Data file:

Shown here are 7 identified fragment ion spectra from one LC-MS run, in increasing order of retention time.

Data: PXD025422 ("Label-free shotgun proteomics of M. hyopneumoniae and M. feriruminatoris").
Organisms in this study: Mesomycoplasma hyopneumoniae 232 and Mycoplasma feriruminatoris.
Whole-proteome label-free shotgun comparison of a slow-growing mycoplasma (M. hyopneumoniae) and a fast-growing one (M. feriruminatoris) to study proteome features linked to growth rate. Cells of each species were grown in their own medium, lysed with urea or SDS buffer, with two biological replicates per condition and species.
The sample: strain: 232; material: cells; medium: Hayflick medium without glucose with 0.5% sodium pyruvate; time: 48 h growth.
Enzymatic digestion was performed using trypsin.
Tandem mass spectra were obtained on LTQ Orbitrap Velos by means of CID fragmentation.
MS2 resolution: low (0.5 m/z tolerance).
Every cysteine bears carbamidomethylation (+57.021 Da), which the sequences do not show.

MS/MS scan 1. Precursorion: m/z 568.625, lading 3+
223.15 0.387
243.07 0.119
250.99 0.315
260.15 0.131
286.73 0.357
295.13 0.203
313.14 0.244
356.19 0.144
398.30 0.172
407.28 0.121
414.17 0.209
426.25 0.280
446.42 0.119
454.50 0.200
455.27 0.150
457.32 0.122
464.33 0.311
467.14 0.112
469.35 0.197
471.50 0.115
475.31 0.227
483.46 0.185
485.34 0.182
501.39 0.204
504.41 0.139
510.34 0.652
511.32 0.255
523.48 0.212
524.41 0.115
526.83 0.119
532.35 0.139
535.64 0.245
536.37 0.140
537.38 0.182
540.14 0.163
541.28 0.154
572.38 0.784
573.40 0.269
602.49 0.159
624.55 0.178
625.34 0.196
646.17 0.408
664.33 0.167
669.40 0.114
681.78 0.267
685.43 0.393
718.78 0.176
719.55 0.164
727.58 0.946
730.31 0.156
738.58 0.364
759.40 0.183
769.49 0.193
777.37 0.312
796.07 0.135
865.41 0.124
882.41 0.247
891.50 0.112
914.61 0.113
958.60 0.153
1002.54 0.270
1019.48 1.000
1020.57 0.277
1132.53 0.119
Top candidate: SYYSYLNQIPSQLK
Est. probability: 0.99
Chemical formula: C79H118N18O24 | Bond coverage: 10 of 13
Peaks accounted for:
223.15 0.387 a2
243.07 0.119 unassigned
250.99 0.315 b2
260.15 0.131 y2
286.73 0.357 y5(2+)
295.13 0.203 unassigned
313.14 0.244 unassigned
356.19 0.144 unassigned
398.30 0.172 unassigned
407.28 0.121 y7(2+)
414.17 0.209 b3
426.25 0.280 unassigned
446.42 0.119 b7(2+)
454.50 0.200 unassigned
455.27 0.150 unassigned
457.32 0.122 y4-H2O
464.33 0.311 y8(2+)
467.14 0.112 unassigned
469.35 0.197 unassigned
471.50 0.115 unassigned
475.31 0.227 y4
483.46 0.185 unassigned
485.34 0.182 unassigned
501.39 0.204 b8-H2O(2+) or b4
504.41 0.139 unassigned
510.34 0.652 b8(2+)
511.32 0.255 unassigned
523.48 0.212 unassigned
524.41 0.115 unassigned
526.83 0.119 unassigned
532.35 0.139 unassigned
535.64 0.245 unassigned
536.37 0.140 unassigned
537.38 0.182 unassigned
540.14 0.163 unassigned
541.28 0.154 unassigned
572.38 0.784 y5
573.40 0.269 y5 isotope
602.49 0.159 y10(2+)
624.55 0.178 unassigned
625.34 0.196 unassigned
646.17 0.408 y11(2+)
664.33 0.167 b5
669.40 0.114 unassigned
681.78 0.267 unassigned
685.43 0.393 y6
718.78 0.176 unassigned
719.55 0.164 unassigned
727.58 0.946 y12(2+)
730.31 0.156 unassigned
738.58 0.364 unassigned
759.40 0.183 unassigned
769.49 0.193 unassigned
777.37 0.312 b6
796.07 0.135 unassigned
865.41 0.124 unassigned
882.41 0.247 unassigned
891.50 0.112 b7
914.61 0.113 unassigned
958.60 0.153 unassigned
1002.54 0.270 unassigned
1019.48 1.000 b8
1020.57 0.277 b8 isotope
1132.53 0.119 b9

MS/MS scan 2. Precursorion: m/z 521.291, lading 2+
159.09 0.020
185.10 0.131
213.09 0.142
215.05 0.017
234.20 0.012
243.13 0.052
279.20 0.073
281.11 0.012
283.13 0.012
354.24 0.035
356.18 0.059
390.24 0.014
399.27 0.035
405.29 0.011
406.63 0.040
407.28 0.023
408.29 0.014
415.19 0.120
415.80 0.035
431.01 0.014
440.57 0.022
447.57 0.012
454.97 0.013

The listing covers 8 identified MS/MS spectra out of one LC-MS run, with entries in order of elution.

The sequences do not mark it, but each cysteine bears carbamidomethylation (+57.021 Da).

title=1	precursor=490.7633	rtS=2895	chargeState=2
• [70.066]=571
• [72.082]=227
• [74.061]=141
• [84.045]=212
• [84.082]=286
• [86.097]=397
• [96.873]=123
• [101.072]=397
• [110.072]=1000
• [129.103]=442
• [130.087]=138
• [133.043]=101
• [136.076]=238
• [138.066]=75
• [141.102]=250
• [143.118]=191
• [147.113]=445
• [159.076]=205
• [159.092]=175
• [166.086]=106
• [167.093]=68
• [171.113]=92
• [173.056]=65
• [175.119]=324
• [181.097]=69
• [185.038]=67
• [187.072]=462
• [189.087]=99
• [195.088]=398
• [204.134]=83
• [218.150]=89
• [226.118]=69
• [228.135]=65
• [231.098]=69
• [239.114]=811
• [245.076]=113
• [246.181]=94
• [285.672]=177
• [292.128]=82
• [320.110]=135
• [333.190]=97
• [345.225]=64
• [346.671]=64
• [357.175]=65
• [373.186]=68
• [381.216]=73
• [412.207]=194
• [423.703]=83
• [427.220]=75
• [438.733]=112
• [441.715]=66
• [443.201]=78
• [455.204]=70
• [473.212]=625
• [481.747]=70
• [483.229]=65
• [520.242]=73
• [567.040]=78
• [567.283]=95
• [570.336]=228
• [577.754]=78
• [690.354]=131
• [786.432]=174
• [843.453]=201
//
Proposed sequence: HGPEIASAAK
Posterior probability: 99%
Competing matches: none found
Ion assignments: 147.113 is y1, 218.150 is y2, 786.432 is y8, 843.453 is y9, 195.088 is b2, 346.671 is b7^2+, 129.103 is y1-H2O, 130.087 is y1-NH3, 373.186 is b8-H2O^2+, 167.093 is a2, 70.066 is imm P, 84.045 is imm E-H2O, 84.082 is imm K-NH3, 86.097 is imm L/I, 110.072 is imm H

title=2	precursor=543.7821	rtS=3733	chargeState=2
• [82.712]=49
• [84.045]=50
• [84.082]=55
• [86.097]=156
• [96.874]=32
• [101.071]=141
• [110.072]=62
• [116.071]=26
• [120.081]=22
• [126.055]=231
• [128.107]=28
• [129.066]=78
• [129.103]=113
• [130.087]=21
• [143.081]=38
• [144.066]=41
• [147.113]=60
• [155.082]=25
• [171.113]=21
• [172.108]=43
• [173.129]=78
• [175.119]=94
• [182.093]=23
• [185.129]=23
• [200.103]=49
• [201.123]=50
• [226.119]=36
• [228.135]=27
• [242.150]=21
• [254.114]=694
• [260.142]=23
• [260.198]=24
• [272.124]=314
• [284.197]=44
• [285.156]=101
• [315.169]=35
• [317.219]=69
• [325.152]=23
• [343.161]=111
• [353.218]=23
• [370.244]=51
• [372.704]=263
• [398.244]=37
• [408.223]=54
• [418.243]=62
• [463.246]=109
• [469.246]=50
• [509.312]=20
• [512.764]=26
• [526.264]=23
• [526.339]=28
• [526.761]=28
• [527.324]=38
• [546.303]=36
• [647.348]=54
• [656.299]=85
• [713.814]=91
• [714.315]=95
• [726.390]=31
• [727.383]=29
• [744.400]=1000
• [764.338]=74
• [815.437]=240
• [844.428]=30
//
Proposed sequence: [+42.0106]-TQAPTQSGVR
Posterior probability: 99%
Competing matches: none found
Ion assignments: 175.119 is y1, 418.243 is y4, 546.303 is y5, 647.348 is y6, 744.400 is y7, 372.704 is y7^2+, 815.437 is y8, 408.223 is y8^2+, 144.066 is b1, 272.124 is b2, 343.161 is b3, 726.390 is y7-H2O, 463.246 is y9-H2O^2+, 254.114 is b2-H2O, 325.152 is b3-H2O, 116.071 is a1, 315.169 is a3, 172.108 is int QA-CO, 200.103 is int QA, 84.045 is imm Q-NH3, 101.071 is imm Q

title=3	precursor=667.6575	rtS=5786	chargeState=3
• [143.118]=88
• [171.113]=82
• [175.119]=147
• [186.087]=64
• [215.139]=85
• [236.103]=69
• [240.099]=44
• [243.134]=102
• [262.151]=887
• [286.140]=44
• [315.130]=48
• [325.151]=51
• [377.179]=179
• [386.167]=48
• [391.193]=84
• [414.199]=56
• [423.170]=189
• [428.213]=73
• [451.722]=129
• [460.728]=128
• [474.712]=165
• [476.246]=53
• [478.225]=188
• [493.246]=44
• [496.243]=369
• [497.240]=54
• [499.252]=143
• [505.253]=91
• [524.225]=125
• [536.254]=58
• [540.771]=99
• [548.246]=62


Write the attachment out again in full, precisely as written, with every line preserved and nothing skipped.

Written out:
Shown here are 7 identified fragment ion spectra from one LC-MS run, in increasing order of retention time.

Data: PXD025422 ("Label-free shotgun proteomics of M. hyopneumoniae and M. feriruminatoris").
Organisms in this study: Mesomycoplasma hyopneumoniae 232 and Mycoplasma feriruminatoris.
Whole-proteome label-free shotgun comparison of a slow-growing mycoplasma (M. hyopneumoniae) and a fast-growing one (M. feriruminatoris) to study proteome features linked to growth rate. Cells of each species were grown in their own medium, lysed with urea or SDS buffer, with two biological replicates per condition and species.
The sample: strain: 232; material: cells; medium: Hayflick medium without glucose with 0.5% sodium pyruvate; time: 48 h growth.
Enzymatic digestion was performed using trypsin.
Tandem mass spectra were obtained on LTQ Orbitrap Velos by means of CID fragmentation.
MS2 resolution: low (0.5 m/z tolerance).
Every cysteine bears carbamidomethylation (+57.021 Da), which the sequences do not show.

MS/MS scan 1. Precursorion: m/z 568.625, lading 3+
223.15 0.387
243.07 0.119
250.99 0.315
260.15 0.131
286.73 0.357
295.13 0.203
313.14 0.244
356.19 0.144
398.30 0.172
407.28 0.121
414.17 0.209
426.25 0.280
446.42 0.119
454.50 0.200
455.27 0.150
457.32 0.122
464.33 0.311
467.14 0.112
469.35 0.197
471.50 0.115
475.31 0.227
483.46 0.185
485.34 0.182
501.39 0.204
504.41 0.139
510.34 0.652
511.32 0.255
523.48 0.212
524.41 0.115
526.83 0.119
532.35 0.139
535.64 0.245
536.37 0.140
537.38 0.182
540.14 0.163
541.28 0.154
572.38 0.784
573.40 0.269
602.49 0.159
624.55 0.178
625.34 0.196
646.17 0.408
664.33 0.167
669.40 0.114
681.78 0.267
685.43 0.393
718.78 0.176
719.55 0.164
727.58 0.946
730.31 0.156
738.58 0.364
759.40 0.183
769.49 0.193
777.37 0.312
796.07 0.135
865.41 0.124
882.41 0.247
891.50 0.112
914.61 0.113
958.60 0.153
1002.54 0.270
1019.48 1.000
1020.57 0.277
1132.53 0.119
Top candidate: SYYSYLNQIPSQLK
Est. probability: 0.99
Chemical formula: C79H118N18O24 | Bond coverage: 10 of 13
Peaks accounted for:
223.15 0.387 a2
243.07 0.119 unassigned
250.99 0.315 b2
260.15 0.131 y2
286.73 0.357 y5(2+)
295.13 0.203 unassigned
313.14 0.244 unassigned
356.19 0.144 unassigned
398.30 0.172 unassigned
407.28 0.121 y7(2+)
414.17 0.209 b3
426.25 0.280 unassigned
446.42 0.119 b7(2+)
454.50 0.200 unassigned
455.27 0.150 unassigned
457.32 0.122 y4-H2O
464.33 0.311 y8(2+)
467.14 0.112 unassigned
469.35 0.197 unassigned
471.50 0.115 unassigned
475.31 0.227 y4
483.46 0.185 unassigned
485.34 0.182 unassigned
501.39 0.204 b8-H2O(2+) or b4
504.41 0.139 unassigned
510.34 0.652 b8(2+)
511.32 0.255 unassigned
523.48 0.212 unassigned
524.41 0.115 unassigned
526.83 0.119 unassigned
532.35 0.139 unassigned
535.64 0.245 unassigned
536.37 0.140 unassigned
537.38 0.182 unassigned
540.14 0.163 unassigned
541.28 0.154 unassigned
572.38 0.784 y5
573.40 0.269 y5 isotope
602.49 0.159 y10(2+)
624.55 0.178 unassigned
625.34 0.196 unassigned
646.17 0.408 y11(2+)
664.33 0.167 b5
669.40 0.114 unassigned
681.78 0.267 unassigned
685.43 0.393 y6
718.78 0.176 unassigned
719.55 0.164 unassigned
727.58 0.946 y12(2+)
730.31 0.156 unassigned
738.58 0.364 unassigned
759.40 0.183 unassigned
769.49 0.193 unassigned
777.37 0.312 b6
796.07 0.135 unassigned
865.41 0.124 unassigned
882.41 0.247 unassigned
891.50 0.112 b7
914.61 0.113 unassigned
958.60 0.153 unassigned
1002.54 0.270 unassigned
1019.48 1.000 b8
1020.57 0.277 b8 isotope
1132.53 0.119 b9

MS/MS scan 2. Precursorion: m/z 521.291, lading 2+
159.09 0.020
185.10 0.131
213.09 0.142
215.05 0.017
234.20 0.012
243.13 0.052
279.20 0.073
281.11 0.012
283.13 0.012
354.24 0.035
356.18 0.059
390.24 0.014
399.27 0.035
405.29 0.011
406.63 0.040
407.28 0.023
408.29 0.014
415.19 0.120
415.80 0.035
431.01 0.014
440.57 0.022
447.57 0.012
454.97 0.013

The listing covers 8 identified MS/MS spectra out of one LC-MS run, with entries in order of elution.

The sequences do not mark it, but each cysteine bears carbamidomethylation (+57.021 Da).

title=1	precursor=490.7633	rtS=2895	chargeState=2
• [70.066]=571
• [72.082]=227
• [74.061]=141
• [84.045]=212
• [84.082]=286
• [86.097]=397
• [96.873]=123
• [101.072]=397
• [110.072]=1000
• [129.103]=442
• [130.087]=138
• [133.043]=101
• [136.076]=238
• [138.066]=75
• [141.102]=250
• [143.118]=191
• [147.113]=445
• [159.076]=205
• [159.092]=175
• [166.086]=106
• [167.093]=68
• [171.113]=92
• [173.056]=65
• [175.119]=324
• [181.097]=69
• [185.038]=67
• [187.072]=462
• [189.087]=99
• [195.088]=398
• [204.134]=83
• [218.150]=89
• [226.118]=69
• [228.135]=65
• [231.098]=69
• [239.114]=811
• [245.076]=113
• [246.181]=94
• [285.672]=177
• [292.128]=82
• [320.110]=135
• [333.190]=97
• [345.225]=64
• [346.671]=64
• [357.175]=65
• [373.186]=68
• [381.216]=73
• [412.207]=194
• [423.703]=83
• [427.220]=75
• [438.733]=112
• [441.715]=66
• [443.201]=78
• [455.204]=70
• [473.212]=625
• [481.747]=70
• [483.229]=65
• [520.242]=73
• [567.040]=78
• [567.283]=95
• [570.336]=228
• [577.754]=78
• [690.354]=131
• [786.432]=174
• [843.453]=201
//
Proposed sequence: HGPEIASAAK
Posterior probability: 99%
Competing matches: none found
Ion assignments: 147.113 is y1, 218.150 is y2, 786.432 is y8, 843.453 is y9, 195.088 is b2, 346.671 is b7^2+, 129.103 is y1-H2O, 130.087 is y1-NH3, 373.186 is b8-H2O^2+, 167.093 is a2, 70.066 is imm P, 84.045 is imm E-H2O, 84.082 is imm K-NH3, 86.097 is imm L/I, 110.072 is imm H

title=2	precursor=543.7821	rtS=3733	chargeState=2
• [82.712]=49
• [84.045]=50
• [84.082]=55
• [86.097]=156
• [96.874]=32
• [101.071]=141
• [110.072]=62
• [116.071]=26
• [120.081]=22
• [126.055]=231
• [128.107]=28
• [129.066]=78
• [129.103]=113
• [130.087]=21
• [143.081]=38
• [144.066]=41
• [147.113]=60
• [155.082]=25
• [171.113]=21
• [172.108]=43
• [173.129]=78
• [175.119]=94
• [182.093]=23
• [185.129]=23
• [200.103]=49
• [201.123]=50
• [226.119]=36
• [228.135]=27
• [242.150]=21
• [254.114]=694
• [260.142]=23
• [260.198]=24
• [272.124]=314
• [284.197]=44
• [285.156]=101
• [315.169]=35
• [317.219]=69
• [325.152]=23
• [343.161]=111
• [353.218]=23
• [370.244]=51
• [372.704]=263
• [398.244]=37
• [408.223]=54
• [418.243]=62
• [463.246]=109
• [469.246]=50
• [509.312]=20
• [512.764]=26
• [526.264]=23
• [526.339]=28
• [526.761]=28
• [527.324]=38
• [546.303]=36
• [647.348]=54
• [656.299]=85
• [713.814]=91
• [714.315]=95
• [726.390]=31
• [727.383]=29
• [744.400]=1000
• [764.338]=74
• [815.437]=240
• [844.428]=30
//
Proposed sequence: [+42.0106]-TQAPTQSGVR
Posterior probability: 99%
Competing matches: none found
Ion assignments: 175.119 is y1, 418.243 is y4, 546.303 is y5, 647.348 is y6, 744.400 is y7, 372.704 is y7^2+, 815.437 is y8, 408.223 is y8^2+, 144.066 is b1, 272.124 is b2, 343.161 is b3, 726.390 is y7-H2O, 463.246 is y9-H2O^2+, 254.114 is b2-H2O, 325.152 is b3-H2O, 116.071 is a1, 315.169 is a3, 172.108 is int QA-CO, 200.103 is int QA, 84.045 is imm Q-NH3, 101.071 is imm Q

title=3	precursor=667.6575	rtS=5786	chargeState=3
• [143.118]=88
• [171.113]=82
• [175.119]=147
• [186.087]=64
• [215.139]=85
• [236.103]=69
• [240.099]=44
• [243.134]=102
• [262.151]=887
• [286.140]=44
• [315.130]=48
• [325.151]=51
• [377.179]=179
• [386.167]=48
• [391.193]=84
• [414.199]=56
• [423.170]=189
• [428.213]=73
• [451.722]=129
• [460.728]=128
• [474.712]=165
• [476.246]=53
• [478.225]=188
• [493.246]=44
• [496.243]=369
• [497.240]=54
• [499.252]=143
• [505.253]=91
• [524.225]=125
• [536.254]=58
• [540.771]=99
• [548.246]=62